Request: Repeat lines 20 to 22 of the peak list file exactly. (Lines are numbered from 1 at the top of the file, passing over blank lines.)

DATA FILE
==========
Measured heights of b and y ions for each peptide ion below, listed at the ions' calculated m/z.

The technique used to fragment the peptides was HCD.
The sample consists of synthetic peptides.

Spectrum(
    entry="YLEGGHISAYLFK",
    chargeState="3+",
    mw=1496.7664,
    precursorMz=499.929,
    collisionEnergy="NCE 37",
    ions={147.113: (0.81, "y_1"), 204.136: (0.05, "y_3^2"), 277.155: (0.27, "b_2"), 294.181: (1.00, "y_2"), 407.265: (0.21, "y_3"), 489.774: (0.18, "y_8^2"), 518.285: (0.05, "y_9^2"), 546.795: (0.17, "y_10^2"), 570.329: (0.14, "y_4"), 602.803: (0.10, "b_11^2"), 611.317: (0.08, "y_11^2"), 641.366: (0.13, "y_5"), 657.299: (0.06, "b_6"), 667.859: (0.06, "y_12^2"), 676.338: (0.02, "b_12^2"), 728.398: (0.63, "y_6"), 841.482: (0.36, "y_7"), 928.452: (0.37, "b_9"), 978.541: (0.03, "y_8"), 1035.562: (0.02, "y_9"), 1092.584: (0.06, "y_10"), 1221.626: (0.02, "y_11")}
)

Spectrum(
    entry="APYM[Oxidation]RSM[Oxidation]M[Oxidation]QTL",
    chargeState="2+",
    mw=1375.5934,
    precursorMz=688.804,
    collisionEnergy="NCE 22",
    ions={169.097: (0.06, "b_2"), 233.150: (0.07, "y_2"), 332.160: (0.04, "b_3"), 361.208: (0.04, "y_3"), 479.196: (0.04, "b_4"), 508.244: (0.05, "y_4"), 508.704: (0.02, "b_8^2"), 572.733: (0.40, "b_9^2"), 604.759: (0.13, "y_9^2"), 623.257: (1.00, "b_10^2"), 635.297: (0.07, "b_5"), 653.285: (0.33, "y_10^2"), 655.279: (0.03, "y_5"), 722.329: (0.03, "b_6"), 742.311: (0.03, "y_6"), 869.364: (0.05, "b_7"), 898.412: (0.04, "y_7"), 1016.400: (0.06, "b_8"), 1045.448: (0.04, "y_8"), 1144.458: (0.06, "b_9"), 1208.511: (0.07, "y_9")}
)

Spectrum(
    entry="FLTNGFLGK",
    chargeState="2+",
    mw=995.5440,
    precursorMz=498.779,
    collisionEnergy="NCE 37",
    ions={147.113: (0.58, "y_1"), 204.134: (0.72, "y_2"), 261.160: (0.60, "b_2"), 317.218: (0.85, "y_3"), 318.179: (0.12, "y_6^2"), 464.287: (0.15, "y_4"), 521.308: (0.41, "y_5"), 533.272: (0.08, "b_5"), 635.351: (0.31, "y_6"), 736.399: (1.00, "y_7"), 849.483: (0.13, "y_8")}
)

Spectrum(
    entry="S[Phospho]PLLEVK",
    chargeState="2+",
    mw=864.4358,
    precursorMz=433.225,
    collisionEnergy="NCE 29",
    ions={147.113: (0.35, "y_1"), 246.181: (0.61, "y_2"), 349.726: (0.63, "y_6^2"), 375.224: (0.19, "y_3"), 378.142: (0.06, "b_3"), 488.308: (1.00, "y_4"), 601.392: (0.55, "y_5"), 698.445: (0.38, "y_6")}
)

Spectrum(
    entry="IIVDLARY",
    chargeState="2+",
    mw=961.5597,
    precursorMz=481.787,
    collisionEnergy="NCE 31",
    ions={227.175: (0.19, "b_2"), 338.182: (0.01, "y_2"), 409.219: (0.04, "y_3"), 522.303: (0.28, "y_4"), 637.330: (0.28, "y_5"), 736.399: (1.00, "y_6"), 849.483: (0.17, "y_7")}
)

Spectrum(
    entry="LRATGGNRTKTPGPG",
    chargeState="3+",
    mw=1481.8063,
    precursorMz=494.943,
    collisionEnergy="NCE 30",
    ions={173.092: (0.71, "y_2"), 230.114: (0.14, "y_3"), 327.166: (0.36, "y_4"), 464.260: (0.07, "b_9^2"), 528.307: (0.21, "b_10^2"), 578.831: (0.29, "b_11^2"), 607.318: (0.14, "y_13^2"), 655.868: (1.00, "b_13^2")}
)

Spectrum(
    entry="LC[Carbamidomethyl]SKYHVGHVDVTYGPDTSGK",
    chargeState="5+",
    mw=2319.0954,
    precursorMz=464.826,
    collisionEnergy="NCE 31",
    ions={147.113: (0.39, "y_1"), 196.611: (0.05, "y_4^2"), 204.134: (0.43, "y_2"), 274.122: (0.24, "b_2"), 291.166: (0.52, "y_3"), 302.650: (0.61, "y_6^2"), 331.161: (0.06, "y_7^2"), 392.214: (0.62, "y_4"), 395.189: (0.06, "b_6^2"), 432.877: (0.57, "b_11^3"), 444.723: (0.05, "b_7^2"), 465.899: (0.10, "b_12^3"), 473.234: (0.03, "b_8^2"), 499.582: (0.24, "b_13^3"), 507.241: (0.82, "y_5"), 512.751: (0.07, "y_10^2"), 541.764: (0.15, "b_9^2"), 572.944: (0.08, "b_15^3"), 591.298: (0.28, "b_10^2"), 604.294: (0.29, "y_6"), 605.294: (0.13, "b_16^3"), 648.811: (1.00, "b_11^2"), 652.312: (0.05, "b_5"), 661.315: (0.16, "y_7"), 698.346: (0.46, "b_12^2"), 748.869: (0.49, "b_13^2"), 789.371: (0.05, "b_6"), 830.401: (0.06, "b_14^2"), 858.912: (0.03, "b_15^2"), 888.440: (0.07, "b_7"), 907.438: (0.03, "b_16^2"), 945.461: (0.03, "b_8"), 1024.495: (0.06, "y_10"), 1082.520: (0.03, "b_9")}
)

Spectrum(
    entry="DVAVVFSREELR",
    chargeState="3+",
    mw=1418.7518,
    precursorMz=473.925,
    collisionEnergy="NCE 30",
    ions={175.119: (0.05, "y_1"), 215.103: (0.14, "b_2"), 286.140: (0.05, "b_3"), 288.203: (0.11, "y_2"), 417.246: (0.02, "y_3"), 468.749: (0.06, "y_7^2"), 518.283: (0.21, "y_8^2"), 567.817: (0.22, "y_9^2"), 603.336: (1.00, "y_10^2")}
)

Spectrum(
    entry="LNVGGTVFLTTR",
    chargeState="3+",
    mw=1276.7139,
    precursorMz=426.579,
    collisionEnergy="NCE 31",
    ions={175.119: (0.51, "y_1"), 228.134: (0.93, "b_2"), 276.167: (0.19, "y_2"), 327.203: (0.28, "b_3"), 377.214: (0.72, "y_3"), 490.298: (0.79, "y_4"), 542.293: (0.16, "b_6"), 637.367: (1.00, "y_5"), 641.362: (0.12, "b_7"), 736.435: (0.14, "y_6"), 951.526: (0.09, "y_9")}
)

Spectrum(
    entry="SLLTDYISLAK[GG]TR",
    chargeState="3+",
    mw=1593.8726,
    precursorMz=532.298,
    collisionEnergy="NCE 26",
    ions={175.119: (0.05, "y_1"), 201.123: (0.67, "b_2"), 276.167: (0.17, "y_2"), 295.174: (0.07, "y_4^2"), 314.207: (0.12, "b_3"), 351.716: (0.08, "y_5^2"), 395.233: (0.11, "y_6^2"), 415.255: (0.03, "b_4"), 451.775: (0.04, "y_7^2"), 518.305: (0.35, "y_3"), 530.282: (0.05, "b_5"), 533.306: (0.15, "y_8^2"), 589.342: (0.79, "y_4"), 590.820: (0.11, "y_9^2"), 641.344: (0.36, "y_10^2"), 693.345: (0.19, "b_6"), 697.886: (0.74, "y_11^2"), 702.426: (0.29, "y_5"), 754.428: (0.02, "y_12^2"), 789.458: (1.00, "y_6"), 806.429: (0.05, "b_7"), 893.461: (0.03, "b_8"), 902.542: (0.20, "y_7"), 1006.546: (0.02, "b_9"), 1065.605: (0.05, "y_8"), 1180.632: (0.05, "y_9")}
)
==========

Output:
Spectrum(
    entry="FLTNGFLGK",
    chargeState="2+",